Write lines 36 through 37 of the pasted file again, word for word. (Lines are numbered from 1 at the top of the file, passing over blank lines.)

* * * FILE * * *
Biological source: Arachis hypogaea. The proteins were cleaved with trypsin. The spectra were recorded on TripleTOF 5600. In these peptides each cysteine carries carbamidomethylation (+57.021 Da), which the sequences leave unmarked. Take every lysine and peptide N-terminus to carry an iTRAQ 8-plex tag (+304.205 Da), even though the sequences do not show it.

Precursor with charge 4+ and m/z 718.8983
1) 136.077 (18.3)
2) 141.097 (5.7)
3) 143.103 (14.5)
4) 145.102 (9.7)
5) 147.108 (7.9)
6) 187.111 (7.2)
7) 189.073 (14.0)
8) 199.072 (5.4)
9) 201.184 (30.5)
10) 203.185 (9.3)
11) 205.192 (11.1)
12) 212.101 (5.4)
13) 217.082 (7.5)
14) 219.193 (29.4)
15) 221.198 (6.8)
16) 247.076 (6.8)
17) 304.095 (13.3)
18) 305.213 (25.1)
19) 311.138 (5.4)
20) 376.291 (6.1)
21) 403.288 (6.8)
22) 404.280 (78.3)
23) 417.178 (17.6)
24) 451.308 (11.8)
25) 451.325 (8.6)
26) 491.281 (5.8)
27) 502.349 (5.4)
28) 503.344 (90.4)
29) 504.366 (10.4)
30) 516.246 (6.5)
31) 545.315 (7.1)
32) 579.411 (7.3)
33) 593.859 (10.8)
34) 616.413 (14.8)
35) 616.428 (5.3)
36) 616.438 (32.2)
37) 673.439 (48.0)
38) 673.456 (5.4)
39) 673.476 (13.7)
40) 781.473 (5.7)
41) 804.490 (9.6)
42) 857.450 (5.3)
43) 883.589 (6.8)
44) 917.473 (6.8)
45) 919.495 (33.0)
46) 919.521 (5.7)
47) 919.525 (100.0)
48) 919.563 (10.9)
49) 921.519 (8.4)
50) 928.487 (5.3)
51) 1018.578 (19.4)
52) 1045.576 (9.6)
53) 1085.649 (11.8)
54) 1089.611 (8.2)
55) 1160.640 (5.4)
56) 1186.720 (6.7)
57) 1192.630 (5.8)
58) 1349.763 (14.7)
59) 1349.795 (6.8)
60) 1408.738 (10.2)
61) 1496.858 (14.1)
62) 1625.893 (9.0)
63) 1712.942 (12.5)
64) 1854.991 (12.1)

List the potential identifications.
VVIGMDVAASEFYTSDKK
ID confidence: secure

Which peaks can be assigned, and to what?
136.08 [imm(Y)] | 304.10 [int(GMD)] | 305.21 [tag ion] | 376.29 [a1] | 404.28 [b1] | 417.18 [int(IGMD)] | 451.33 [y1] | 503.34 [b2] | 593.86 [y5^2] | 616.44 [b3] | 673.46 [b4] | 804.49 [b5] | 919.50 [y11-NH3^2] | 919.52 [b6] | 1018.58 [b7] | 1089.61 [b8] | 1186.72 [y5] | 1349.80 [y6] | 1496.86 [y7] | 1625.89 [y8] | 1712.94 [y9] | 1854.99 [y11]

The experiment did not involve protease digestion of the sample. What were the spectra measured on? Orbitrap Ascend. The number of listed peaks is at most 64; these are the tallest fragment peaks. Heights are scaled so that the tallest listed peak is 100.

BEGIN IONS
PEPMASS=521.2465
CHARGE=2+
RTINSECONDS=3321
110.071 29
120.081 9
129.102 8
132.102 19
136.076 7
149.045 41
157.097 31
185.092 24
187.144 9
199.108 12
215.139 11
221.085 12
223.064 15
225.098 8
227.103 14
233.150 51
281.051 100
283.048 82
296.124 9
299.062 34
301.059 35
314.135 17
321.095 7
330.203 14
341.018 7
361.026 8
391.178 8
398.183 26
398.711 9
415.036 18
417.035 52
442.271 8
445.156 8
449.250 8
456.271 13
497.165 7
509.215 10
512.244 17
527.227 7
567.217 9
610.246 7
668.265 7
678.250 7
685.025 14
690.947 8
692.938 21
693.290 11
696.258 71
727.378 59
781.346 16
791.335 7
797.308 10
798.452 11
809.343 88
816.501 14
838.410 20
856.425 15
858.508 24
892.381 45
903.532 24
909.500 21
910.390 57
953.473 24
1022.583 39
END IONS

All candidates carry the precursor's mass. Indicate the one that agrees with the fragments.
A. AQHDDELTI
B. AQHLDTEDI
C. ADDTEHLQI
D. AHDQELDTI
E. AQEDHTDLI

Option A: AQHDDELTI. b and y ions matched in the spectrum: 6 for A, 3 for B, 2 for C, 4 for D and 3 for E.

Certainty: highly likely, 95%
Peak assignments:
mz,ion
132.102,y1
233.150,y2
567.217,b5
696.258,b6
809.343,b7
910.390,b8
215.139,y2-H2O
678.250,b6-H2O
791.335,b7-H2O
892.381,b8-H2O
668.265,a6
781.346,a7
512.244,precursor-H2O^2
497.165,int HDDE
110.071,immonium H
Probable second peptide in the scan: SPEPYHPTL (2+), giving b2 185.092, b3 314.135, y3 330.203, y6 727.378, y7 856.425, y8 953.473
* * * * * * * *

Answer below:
34) 616.413 (14.8)
35) 616.428 (5.3)